The money in the bill is enough to pay for a tremendous expansion of efficiency efforts across the country. But as with other parts of the stimulus package, the efficiency plan is creating tension between spending the money quickly, to get rapid economic stimulus, and spending it well, to do the most good over the long run.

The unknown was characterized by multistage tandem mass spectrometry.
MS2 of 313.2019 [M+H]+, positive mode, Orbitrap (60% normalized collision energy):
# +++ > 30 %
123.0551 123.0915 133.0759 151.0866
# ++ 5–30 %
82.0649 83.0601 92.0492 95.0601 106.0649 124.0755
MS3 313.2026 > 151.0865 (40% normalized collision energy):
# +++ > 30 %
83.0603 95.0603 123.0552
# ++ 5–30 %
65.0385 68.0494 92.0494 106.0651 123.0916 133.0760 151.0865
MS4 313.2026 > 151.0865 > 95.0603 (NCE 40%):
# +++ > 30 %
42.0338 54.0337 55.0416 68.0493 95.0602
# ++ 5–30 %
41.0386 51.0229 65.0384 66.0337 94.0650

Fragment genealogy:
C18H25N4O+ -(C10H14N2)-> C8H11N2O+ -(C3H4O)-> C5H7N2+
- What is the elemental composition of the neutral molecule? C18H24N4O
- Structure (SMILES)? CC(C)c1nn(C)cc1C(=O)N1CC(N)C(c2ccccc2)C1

Can't help but think about DOD and how it's going to handle copious energy funds ($300M for R&D, $100M for Navy and USMC facilities energy efficiency, and $1B for energy efficiency programs including barracks and other DOD buildings), some which are for R&D, but a lot of which are for energy infrastructure. If it had ample time to study, plan and coordinate this activity, then it might be done well. But if the purpose is to spend money fast thereby creating jobs asap, I can imagine it ending badly. On the other hand, perhaps this will be a boon to DOD infrastructure builders and will help the Army Corps of Engineers and Navy Seabees earn their energy efficiency bona fides ... if they haven't done so already.